Last week the 127 nations participating in the Stockholm Convention, an international treaty on limiting the use of dangerous and persistent pollutants, agreed to phase out the use of the toxic pesticide endosulfan by 2017. Endosulfan, which is used to control pest insects on crops like cotton and coffee, has been linked to health problems like neurological damage, endocrine disruption, and birth defects in humans. Exposure to large amounts of endosulfan can result in seizures, unconsciousness and death. Environmental and health organizations like the Pesticide Action Network hailed the global phase-out of endosulfan as a major victory.
Starting next year, endosulfan’s uses will be limited in countries that participate in the Stockholm Convention. Exceptions will be made for application on certain crops, until it is phased out completely in 2017. The United States, one of the few major economies and users of endosulfan that has not ratified the Stockholm Convention, will not be bound by the international agreement. However the US already has plans to phase out endosulfan, with the Environmental Protection Agency announcing last year that the pesticide’s use in the US will end by 2016. Around eighty other countries had also announced bans on endosulfan before last week.
Still, an international agreement to eliminate endosulfan didn’t come easily. The idea was at first strongly opposed by India, which is one of the biggest users of the pesticide and manufactures about half of the endosulfan produced on the planet. Endosulfan in India is produced by the government-owned company Hindustan Insecticides Ltd. The Indian government was persuaded to sign onto the endosulfan phase-out only after temporary exemptions for use on certain crops were added.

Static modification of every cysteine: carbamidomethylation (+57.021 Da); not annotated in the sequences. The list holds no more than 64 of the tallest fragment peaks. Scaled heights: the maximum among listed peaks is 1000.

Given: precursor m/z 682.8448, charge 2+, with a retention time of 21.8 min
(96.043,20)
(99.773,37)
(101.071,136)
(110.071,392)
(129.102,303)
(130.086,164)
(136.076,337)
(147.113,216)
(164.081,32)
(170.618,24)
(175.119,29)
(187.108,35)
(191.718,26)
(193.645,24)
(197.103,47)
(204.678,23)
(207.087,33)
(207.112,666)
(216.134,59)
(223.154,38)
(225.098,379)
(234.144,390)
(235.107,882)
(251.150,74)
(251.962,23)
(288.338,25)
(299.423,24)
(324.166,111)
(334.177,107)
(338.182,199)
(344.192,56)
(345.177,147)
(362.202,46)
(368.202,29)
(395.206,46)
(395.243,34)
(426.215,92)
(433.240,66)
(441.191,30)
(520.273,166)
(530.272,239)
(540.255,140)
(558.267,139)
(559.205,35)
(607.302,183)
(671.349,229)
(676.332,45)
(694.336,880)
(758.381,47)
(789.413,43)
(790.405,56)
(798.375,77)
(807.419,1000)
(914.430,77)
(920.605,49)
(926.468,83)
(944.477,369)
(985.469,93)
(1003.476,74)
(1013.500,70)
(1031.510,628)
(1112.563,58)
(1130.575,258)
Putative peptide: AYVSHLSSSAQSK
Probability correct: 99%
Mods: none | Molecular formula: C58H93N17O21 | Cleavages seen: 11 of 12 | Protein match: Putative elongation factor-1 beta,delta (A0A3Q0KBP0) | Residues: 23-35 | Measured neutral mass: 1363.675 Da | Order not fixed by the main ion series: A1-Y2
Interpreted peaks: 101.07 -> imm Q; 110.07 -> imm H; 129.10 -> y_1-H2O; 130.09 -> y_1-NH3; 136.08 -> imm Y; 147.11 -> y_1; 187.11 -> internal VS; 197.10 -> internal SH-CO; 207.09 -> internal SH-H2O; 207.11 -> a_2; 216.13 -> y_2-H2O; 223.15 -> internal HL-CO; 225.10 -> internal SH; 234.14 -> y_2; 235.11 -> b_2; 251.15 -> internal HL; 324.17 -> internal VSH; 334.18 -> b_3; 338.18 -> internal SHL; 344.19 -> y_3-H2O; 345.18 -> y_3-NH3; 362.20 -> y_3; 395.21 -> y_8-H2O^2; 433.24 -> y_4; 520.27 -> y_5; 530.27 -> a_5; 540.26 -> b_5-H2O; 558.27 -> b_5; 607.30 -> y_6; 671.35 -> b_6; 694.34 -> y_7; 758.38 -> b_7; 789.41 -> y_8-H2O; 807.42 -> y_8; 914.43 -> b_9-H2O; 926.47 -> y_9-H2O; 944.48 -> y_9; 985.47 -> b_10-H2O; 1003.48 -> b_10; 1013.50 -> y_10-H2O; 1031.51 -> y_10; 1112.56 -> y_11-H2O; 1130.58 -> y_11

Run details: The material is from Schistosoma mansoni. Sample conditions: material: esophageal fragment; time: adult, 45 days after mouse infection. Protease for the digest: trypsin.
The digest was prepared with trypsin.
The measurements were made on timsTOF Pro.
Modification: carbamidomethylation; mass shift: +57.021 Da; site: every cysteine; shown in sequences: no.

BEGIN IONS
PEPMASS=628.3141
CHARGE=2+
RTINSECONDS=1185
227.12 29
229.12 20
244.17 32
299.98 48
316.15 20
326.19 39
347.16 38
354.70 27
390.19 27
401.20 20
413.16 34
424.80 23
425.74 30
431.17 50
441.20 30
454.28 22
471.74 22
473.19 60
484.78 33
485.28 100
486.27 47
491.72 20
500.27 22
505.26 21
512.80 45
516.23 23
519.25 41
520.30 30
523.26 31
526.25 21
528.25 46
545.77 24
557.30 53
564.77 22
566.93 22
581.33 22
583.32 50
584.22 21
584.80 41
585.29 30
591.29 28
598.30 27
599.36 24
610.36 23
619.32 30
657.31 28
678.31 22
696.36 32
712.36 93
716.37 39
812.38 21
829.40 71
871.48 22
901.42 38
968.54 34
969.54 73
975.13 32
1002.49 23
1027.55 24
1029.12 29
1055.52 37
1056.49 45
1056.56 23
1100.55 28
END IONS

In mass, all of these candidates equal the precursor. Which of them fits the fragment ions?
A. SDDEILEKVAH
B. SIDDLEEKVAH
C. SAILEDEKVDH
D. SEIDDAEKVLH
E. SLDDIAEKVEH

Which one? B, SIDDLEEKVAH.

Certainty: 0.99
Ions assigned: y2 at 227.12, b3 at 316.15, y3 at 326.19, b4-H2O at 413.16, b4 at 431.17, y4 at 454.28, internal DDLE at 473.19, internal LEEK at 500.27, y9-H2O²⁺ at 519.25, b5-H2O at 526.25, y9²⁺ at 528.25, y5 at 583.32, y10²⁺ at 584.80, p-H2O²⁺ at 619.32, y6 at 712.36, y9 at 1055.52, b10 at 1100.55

Endosulfan is an organochlorine, meaning it belongs to the same group of chemicals as the infamous DDT. Until now it has been one of the few organochlorines still used in the United States and large parts of the rest of the world. In fact it has been used in such large quantities that it has spread throughout the atmosphere and across the planet, finding its way into the air we breathe and the water we drink. Endosulfan can be found at varying concentrations even in the Arctic and other parts of the world far away from where it is actually used.
Endosulfan shares many traits in common with DDT, including the ability to persist for long periods of time in the environment and to accumulate in the bodies of animals as it moves up the food chain. Endosulfan has been blamed with contributing to declining populations of fish, amphibians, and other wildlife. The impacts on people are especially severe in the developing world, where farmers who lack access to protective equipment spray their fields with the deadly chemical.
Groups like the Pesticide Action Network have fought to end the use of endosulfan for years, but only recently have they come close to victory. Last year’s announcement that the United States would phase out endosulfan was a major milestone, as was a similar decision on the part of the Brazilian government to end the pesticide’s use. These victories at the national level helped build the momentum needed for a global phase-out of endosulfan. When participants in the Stockholm Convention met last month, they took up the issue amidst widespread support for a ban. It was unclear until late in the process whether India would consent to any kind of phase-out, but concessions made at the request of the Indian government were enough to eventually get the country on board.
It is now up to countries around the world to follow through on their commitments to ending the use of endosulfan. If this is done successfully, the next six years will see this hazardous and pervasive chemical relegated to the history bin.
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